In this chapter the authors review pertinent themes in existing voice scholarship with a view toward proposing areas for future research. They examine definitional disagreements present in the literature and challenge the assumption that voice needs to lead to something for it to be legitimate, as well as that voice is only directed upwards. They continue by exploring exit and silence as alternatives to voice, and review research which questions how much voice workers actually desire. The authors also argue that voice is tethered to how one conceptualizes the nature work and provide a number of alternatives to that end. They then consider more recent workforce trends such as the rise of gig and platform work, social media and financialization in order to problematize how they might affect the future of voice.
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Senia Kalfa and John W. Budd
The General Anti-Avoidance Rule (‘GAAR’) included in Article 6 ATAD is a unique EU provision, not only because it is the first EU law that generally targets abuse of the Member States’ national tax law, but also because of its challenging structure and complex language, which is intended to provide a ‘one-size fits all’ EU-level guide to preventing abuse of national tax law and cross-border tax rules. This contribution provides an in-depth, holistic analysis of Article 6 in order to deliver an interpretative guideline regarding the application thereof. Article 6, it seems, constitutes the maximum – rather than a minimum – standard for preventing abuse of tax law and, thus, compromises legal foreseeability for the sake of deterring taxpayers from entering into abusive practices. In light thereof, the chapter proffers a way to think about the new EU GAAR and its goal of preventing tax avoidance via abusive practices while still preserving reasonable tax planning.
The ATAD is the most significant EU legislative measure for the harmonization of Member States’ corporate tax law in 30 years. It is also the first piece of EU tax legislation that directly imposes a burden on corporate taxpayers, heralding a paradigm shift in EU direct tax policy, raising fundamental questions of the ATAD’s positioning within the EU Legal Order. These questions concern the EU’s competence to adopt those measures, its relationship with primary EU law, the importance of the ATAD’s scope and objective for the implementation and interpretation of national implementing measures, as well as the wider impact for tax treaties and EU fundamental rights.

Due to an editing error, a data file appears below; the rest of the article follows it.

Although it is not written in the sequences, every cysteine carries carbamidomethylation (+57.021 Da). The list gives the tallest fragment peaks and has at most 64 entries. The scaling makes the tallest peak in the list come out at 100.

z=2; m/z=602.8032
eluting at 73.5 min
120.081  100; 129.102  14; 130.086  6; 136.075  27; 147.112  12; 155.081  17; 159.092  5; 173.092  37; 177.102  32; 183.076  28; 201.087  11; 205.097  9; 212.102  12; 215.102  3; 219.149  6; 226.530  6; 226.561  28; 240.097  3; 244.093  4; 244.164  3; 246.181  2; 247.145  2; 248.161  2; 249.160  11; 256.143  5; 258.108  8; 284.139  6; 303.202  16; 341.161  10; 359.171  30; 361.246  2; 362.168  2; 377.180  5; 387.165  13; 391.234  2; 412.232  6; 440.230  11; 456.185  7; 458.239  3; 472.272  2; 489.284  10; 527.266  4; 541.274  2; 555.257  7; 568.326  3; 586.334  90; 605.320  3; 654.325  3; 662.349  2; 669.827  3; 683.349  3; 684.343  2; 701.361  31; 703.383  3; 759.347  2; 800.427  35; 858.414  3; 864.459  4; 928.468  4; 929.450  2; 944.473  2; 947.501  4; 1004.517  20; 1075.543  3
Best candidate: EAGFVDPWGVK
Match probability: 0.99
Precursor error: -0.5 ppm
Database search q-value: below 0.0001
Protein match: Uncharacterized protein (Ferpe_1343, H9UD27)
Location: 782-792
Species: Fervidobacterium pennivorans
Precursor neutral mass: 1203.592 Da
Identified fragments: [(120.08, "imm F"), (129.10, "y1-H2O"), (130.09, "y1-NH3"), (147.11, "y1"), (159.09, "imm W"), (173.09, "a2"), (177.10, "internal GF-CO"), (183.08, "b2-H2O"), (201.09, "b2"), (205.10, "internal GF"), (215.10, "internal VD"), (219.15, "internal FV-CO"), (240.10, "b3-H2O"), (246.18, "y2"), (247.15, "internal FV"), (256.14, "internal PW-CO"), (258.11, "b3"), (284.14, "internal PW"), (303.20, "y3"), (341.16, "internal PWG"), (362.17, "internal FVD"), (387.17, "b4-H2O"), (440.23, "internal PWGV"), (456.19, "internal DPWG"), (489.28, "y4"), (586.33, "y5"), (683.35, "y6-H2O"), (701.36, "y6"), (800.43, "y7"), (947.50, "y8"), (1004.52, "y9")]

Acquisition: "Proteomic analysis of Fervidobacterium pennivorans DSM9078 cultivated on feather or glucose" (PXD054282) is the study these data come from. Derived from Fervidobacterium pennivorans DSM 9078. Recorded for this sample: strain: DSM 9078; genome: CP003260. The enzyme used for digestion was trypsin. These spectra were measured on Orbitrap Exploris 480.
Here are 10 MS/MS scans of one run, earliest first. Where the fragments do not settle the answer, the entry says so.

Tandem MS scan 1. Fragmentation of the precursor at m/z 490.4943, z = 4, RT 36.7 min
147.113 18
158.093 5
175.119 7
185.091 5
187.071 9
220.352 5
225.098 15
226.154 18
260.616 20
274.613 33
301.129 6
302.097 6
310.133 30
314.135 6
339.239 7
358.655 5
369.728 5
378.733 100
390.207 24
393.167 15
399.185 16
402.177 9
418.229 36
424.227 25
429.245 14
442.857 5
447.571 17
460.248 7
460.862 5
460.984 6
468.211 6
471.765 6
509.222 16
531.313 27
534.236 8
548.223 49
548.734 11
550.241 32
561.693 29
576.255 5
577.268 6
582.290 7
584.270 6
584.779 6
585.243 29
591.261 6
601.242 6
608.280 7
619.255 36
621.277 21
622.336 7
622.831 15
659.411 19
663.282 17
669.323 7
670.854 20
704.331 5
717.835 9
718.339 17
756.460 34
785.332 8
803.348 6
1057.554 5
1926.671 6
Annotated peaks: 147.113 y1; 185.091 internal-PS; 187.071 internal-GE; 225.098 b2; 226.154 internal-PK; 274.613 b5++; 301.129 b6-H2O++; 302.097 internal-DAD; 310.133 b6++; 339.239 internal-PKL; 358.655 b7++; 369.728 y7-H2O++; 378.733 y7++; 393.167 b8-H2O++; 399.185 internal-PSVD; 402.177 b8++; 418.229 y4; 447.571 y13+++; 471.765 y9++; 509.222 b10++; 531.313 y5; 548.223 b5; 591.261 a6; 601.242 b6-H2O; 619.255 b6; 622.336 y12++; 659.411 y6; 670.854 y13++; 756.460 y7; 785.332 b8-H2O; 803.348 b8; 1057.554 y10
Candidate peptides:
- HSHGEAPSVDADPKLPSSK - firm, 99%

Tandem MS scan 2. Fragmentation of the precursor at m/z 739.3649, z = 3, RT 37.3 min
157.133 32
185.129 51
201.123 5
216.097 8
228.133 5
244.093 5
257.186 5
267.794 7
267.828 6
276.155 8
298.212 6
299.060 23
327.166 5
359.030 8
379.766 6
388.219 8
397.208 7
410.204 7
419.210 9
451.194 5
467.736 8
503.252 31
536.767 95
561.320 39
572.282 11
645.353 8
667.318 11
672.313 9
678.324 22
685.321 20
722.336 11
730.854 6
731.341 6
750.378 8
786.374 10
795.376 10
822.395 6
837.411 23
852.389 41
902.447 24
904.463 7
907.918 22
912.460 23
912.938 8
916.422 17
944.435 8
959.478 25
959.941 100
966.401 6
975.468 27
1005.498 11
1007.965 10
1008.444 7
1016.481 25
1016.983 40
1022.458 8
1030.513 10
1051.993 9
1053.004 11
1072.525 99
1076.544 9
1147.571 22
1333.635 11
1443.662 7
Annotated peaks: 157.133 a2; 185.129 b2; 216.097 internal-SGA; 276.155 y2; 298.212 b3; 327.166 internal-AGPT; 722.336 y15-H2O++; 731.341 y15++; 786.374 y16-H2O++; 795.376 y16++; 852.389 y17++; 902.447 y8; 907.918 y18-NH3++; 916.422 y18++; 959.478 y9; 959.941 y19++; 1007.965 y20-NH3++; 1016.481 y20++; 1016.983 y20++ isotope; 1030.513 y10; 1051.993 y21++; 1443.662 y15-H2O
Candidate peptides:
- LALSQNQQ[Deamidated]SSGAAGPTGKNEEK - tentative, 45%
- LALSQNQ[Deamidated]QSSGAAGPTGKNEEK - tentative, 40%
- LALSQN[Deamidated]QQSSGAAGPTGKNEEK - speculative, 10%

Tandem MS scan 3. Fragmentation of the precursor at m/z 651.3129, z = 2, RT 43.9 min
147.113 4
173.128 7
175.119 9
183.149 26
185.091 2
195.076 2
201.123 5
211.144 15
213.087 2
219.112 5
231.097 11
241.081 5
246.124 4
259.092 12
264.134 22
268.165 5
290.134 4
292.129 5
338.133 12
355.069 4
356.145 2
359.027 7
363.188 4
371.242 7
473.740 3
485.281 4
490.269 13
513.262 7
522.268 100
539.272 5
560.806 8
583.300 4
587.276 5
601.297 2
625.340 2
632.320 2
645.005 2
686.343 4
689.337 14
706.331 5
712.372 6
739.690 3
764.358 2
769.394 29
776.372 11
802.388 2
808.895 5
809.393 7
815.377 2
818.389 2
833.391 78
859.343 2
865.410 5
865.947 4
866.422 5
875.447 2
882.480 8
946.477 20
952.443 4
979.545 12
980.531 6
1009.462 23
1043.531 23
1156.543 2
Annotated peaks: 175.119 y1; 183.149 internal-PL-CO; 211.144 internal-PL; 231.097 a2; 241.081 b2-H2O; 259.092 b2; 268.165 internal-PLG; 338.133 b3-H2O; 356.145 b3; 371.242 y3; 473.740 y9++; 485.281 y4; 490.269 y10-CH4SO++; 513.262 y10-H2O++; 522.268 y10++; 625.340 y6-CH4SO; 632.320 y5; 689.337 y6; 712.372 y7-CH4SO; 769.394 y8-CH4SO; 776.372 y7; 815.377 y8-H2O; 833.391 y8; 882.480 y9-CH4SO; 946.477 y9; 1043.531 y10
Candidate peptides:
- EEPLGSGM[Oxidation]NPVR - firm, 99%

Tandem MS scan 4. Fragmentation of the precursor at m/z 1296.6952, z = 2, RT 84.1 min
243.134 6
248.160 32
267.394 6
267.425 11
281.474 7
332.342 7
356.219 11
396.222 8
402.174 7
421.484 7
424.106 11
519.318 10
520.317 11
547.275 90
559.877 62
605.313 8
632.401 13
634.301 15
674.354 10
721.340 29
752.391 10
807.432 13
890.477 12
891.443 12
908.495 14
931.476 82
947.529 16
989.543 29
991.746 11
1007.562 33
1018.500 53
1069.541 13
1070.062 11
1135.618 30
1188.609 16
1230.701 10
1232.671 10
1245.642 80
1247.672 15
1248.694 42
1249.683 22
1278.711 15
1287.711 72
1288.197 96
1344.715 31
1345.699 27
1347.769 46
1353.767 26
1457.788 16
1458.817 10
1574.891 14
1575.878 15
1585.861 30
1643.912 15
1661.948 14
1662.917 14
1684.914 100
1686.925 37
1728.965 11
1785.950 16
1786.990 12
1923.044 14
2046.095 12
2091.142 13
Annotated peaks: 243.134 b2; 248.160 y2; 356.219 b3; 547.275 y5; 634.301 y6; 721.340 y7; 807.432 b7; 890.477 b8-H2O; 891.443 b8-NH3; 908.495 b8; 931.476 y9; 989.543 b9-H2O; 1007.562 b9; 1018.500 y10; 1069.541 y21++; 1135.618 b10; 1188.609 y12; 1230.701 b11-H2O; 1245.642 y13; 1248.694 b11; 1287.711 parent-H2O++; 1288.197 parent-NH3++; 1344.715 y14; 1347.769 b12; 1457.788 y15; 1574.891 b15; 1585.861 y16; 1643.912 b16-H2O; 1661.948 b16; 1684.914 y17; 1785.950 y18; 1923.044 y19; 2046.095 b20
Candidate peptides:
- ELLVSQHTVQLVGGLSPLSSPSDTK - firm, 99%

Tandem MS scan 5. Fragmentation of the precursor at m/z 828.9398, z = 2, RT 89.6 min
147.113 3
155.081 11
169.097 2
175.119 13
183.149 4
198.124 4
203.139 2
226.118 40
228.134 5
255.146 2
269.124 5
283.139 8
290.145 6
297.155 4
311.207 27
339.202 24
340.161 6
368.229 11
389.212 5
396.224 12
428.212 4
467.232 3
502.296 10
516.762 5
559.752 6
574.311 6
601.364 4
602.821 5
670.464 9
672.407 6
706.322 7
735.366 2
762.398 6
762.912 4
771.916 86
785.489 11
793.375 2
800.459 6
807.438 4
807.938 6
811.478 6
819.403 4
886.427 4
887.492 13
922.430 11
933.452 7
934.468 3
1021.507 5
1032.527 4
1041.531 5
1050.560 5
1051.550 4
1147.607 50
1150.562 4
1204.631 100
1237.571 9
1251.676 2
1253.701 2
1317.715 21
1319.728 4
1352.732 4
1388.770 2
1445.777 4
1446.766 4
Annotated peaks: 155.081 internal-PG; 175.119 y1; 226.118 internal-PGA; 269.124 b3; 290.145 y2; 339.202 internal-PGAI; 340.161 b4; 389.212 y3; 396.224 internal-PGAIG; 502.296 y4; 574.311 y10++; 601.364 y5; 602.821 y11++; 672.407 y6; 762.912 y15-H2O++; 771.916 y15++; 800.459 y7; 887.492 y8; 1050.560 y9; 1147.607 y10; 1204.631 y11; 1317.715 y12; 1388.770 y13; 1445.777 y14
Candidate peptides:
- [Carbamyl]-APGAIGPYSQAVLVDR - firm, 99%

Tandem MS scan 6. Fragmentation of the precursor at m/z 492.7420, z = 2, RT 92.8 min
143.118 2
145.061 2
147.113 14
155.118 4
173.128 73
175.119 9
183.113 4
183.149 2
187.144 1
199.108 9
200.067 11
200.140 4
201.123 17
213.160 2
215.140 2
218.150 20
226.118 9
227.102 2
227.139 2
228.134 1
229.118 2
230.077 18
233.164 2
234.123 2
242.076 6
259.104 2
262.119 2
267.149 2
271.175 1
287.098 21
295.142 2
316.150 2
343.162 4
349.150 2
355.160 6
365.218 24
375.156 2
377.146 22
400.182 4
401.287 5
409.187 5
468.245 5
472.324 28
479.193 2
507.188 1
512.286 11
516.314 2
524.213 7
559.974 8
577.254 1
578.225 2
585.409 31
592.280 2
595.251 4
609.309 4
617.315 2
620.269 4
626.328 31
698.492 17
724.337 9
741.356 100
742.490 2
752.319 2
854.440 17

Brian Christopher Jones
Today, the idea of a contemporary founding or political transition not incorporating a written constitution would be almost unthinkable. One long-standing criticism of the British system is that it is archaic and refuses to change with the times, as most states now possess a written constitution incorporating entrenched constitutional law. Connected to this is an idea that perpetuates constitutional idolatry: that a ‘good’ constitution is essential to state survival. Get that right and this may produce a healthier or better equipped constitutional state. Such ideas have been propagated in the constitutional scholarship. But in reality many states with unorthodox—perhaps even what some experts would describe as ‘insufficient’ or ‘poor’—constitutional arrangements have not just survived, but flourished. This chapter sets out to muddle and complicate the notion of what a ‘good’ constitution is or should be, including what role written constitutions play in the operation of constitutionalism and the protection of rights. Indeed, it is extremely difficult to classify what a ‘good’ constitution is compared to an average or poor constitution. Some constitutions that contemporary scholars would describe as flawed or perhaps even poor come from countries that have long-standing commitments to democracy, human rights and constitutionalism, and are performing well on international democracy and human rights indicators. Ultimately, the success of these vastly important governmental elements is far more complex than the ‘cleverness’ or ‘quality’ of the written constitution itself.